Healthy Byte: Eating Healthy – It’s Not What You Think

NOTE: I’ve found that there’s a lot of misconceptions out there of what eating healthy looks like. Eating healthy in a way that can be maintained for the rest of your life is not about deprivation or writing off entire food groups at a time. Rather it’s trying to find the healthiest alternatives to what you like. At least that is my approach 4 years in weight loss maintenance.

(Photo: Getty Images/ Lauren Ahn)

Want to make your diet the picture of health ? Just follow some simple guidelines, conceived by registered dietitian Isabel Smith, to keep your meals, snacks, and treats (yes, ~*TrEaTs~*!) as healthy as can be:

(Photo: Lauren Ahn)

To make it even easier to clean up your diet, here are some stupid-simple recipes to get you through the day — just pin or screenshot them to reference the next time you’re hungry for…

Breakfast:

 (Photo: Lauren Ahn)

A Snack:

(Photo: Lauren Ahn)

Lunch:

(Photo: Lauren Ahn)

Dinner:

(Photo: Lauren Ahn)

A Treat:

(Photo: Lauren Ahn)

Originally Posted HERE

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Healthy Byte: Elevating the Push Up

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If you feel standard Push-Ups are too easy, perhaps it’s time for some variation. Hindu Push-Ups are a fantastic option for athletes of all ability levels to obtain the muscular pectorals that are necessary for strength, power and effective posture, movement and stability—all things athletes should be concerned with.

Hindu Push-Ups can be superior to Bench Presses for a few reasons:

  • By being able to manipulate the position of your body, you can create more tension in your chest, a key component for building muscle.
  • Bodyweight exercises are excellent for improving the mind-muscle connection, so you can create greater tension within the target muscle.
  • Because no external weight is involved, most athletes aren’t tempted to do more than they are capable of just to appear stronger or to stroke their ego.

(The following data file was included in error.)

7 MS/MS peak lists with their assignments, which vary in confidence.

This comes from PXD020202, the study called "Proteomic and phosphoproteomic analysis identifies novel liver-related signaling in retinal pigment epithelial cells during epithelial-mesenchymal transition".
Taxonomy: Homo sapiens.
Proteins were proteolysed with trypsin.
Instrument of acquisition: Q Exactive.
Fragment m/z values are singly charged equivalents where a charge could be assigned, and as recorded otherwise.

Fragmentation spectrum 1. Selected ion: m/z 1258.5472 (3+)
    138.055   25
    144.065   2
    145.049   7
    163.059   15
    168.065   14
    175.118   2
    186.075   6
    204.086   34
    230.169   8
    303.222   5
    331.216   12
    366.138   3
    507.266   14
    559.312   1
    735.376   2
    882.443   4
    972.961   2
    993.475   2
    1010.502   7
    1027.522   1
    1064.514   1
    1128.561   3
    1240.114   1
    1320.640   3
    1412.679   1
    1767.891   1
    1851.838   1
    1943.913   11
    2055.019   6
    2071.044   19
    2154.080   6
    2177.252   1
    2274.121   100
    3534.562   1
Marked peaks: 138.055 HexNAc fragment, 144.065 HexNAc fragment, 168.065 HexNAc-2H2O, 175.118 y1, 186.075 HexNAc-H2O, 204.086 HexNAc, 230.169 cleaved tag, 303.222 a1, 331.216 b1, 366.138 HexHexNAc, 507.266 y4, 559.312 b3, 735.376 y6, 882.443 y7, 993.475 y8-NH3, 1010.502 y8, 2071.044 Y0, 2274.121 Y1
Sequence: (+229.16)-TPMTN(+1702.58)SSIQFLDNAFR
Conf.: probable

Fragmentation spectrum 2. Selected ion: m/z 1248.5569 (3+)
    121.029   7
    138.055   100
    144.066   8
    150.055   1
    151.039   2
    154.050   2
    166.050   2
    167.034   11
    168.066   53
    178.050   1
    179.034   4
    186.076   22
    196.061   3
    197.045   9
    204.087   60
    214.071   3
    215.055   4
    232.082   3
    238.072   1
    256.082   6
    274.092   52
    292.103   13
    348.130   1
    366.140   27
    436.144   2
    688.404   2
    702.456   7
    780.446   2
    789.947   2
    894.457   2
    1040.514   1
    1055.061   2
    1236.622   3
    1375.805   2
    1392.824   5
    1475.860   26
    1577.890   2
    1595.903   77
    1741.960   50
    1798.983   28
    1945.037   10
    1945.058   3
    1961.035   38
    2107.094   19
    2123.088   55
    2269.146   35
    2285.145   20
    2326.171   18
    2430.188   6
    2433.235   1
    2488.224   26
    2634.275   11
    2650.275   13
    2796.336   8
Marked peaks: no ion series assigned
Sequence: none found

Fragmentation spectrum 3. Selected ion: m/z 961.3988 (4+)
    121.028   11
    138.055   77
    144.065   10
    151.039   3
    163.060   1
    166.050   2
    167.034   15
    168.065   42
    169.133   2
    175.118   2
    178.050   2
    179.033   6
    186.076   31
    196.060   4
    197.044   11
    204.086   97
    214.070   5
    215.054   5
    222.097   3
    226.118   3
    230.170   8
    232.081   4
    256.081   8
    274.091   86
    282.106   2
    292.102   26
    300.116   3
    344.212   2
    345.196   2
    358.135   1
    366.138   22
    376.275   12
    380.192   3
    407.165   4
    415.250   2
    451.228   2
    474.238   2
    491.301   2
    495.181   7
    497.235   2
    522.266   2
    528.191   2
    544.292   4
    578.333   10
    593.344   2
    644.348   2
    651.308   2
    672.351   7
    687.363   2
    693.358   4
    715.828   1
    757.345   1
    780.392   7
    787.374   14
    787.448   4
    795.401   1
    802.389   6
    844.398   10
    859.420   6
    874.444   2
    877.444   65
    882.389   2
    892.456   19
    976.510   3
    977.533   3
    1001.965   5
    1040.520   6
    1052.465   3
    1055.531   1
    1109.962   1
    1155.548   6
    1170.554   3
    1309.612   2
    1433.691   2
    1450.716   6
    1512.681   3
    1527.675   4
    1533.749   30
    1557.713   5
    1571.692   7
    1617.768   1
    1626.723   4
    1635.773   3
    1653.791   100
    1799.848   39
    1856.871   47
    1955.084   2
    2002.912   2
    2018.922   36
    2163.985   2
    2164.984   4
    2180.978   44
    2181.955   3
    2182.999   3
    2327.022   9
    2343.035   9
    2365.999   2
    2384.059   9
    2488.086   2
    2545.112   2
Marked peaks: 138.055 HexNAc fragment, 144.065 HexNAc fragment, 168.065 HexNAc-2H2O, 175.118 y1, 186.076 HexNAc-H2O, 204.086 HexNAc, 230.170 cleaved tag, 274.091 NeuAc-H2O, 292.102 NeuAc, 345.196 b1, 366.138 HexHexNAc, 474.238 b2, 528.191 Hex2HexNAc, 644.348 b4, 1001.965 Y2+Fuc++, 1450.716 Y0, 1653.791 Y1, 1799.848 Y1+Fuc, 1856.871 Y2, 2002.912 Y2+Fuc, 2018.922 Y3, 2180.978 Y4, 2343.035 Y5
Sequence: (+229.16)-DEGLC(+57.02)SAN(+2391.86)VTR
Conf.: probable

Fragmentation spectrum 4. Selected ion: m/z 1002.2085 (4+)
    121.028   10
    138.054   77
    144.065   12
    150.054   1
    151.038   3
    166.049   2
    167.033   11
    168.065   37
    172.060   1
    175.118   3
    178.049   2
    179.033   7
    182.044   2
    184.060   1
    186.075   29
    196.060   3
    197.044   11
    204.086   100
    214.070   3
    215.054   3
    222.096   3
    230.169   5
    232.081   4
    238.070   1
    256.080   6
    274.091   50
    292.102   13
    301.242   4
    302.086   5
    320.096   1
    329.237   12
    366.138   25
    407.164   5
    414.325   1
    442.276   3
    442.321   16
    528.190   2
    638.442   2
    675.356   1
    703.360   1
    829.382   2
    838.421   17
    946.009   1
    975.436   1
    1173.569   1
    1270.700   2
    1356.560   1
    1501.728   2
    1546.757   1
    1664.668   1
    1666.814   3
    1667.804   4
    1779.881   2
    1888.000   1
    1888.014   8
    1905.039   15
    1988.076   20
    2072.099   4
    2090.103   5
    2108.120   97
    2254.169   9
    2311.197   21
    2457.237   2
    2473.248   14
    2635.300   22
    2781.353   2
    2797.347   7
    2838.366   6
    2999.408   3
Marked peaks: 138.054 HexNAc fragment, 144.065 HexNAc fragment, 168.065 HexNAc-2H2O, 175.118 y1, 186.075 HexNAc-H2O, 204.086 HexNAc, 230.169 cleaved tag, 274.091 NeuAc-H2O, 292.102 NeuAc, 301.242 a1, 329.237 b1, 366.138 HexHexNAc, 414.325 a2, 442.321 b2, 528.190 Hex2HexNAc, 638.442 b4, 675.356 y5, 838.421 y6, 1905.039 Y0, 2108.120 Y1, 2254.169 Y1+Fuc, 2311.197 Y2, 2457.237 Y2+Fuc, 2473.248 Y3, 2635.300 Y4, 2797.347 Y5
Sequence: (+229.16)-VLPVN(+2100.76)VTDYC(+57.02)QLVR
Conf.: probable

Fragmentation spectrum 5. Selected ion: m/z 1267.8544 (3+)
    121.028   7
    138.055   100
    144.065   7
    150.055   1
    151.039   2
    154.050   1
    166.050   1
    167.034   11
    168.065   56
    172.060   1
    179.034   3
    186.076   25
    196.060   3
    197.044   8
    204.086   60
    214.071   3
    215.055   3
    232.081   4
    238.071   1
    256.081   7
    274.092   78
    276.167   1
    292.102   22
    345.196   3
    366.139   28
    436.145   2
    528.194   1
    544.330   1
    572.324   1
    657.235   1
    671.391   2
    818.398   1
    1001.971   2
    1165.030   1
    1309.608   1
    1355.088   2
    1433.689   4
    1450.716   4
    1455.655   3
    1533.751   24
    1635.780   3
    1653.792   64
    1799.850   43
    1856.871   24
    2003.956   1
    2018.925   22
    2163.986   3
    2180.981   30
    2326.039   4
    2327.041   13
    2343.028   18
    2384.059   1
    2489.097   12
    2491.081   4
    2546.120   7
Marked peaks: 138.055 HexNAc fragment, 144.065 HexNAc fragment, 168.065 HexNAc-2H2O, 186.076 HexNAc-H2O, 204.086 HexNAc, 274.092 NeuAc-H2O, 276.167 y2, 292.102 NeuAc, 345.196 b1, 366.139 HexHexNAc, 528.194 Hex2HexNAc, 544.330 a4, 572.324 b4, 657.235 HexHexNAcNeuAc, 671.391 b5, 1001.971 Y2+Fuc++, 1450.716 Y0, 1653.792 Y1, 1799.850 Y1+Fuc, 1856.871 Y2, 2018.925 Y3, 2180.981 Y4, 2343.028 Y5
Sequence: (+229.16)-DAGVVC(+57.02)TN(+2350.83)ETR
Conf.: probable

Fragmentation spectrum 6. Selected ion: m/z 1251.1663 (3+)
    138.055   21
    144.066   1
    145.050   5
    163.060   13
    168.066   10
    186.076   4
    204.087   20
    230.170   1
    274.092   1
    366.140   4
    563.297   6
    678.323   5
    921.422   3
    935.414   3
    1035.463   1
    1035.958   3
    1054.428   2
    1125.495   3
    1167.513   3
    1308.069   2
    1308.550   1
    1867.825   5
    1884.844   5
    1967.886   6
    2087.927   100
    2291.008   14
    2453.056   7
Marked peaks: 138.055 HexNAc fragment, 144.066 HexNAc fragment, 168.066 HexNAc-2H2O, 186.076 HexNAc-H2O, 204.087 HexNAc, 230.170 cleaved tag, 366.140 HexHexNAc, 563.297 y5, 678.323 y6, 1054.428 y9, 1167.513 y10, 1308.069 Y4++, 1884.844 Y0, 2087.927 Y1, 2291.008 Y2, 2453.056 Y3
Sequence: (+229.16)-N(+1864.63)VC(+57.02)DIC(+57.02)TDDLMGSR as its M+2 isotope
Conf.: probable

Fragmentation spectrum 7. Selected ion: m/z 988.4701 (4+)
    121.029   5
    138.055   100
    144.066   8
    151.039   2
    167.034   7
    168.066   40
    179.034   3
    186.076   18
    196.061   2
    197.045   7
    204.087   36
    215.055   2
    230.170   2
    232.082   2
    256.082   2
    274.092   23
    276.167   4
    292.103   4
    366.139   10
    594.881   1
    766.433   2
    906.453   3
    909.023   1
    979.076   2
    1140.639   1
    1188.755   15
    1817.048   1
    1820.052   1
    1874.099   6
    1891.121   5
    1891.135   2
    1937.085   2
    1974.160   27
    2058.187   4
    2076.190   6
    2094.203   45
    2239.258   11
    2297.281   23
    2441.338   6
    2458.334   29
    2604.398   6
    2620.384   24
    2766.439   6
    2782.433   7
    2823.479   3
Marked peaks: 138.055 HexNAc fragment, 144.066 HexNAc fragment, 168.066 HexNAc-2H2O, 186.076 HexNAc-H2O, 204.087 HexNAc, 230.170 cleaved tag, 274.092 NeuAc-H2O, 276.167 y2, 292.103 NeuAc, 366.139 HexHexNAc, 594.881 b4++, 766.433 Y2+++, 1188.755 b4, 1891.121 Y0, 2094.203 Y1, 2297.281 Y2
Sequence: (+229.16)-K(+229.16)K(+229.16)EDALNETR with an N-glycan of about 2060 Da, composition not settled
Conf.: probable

The best way to include Hindu Push-Ups in your programming is to use them as an assistance exercise. Assistance exercises can be used for injury prevention and/or muscle hypertrophy, making them more suited to moderate to high reps (6-12-plus).

Although you can manipulate your body to make this movement more difficult, it isn’t a great option for maximal strength development. Instead, you should perform Hindu Push-Ups after you’ve done a maximal strength-focused movement like the Barbell or Dumbbell Bench Press.

To start, perform 3 sets of 6-12 repetitions after you finish your maximal strength exercises for the day. For example, start your workout with Barbell Bench Press for 3 sets of 3 reps. After you finish all sets and reps of the Bench Press, do Hindu Push-Ups for 3 sets of 10 reps.

Programming Push-Ups as a finisher (the last sets of the training session) also works extremely well on upper- and full-body days.

How to Perform Hindu Push-Ups

1) Assume a push-up position with your feet hip-width apart. Keep your core tight and back flat.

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2) Push your torso backward and raise your butt up to move into a pike position so your body forms an inverted V.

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3) Bend your elbows to lower your upper chest to the ground while keeping your butt up. As you lower your chest, drop your butt down so your body is in a straight line when you’re closest to the ground.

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4) Straighten your arms to push your chest up, but allow for a slight arch in your back similar to the yoga Upward Dog position.

 5) From this position, push your torso backward and repeat the sequence beginning at Step 2.

Originally Posted HERE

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Healthy Byte: Turn Fitness Goal to Lifetime of Good Health

NOTE: If you are like me and you simply don’t like to exercise then perhaps finding something that you “love” may be too far of a stretch. Try finding something that you don’t hate and can be consistent with and you may just end up with something you can tolerate for the long term. 🙂

While you’re working on your fitness resolutions, let’s clear up a few misconceptions:

●Your weight will fluctuate, even after hitting that feel-good goal. It happens to everyone, even elite athletes.

●At some point, you will hit a plateau.

●Your running pace will regress after initial gains.

●You will get stuck on a weight-lifting benchmark.

None of this means your work is done and you should quit. In fact, it means the work is just beginning.

Many people who accomplish short-term goals get a rush of achievement in the moment but don’t create the behavioral changes needed to maintain and improve, said Tom Raedeke, a professor of kinesiology at East Carolina University who specializes in exercise psychology. “Somehow, we have to help people go beyond . . . just meeting the New Year’s resolutions or just accomplishing this goal,” Raedeke said.

MAKE YOUR SYSTEM WORK FOR YOU

The main difference between an average adult and a high-level athlete isn’t a lack of talent or willpower but rather a lack of a system.

Sam Zizzi, professor of exercise and sports psychology at West Virginia University, points out that athletes succeed because of the infrastructure created for them: coaches and trainers, set practice times, and a methodical approach to nutrition.

All that’s left for them is to, well, just do it.

The vast majority of adults, however, do not have that in place.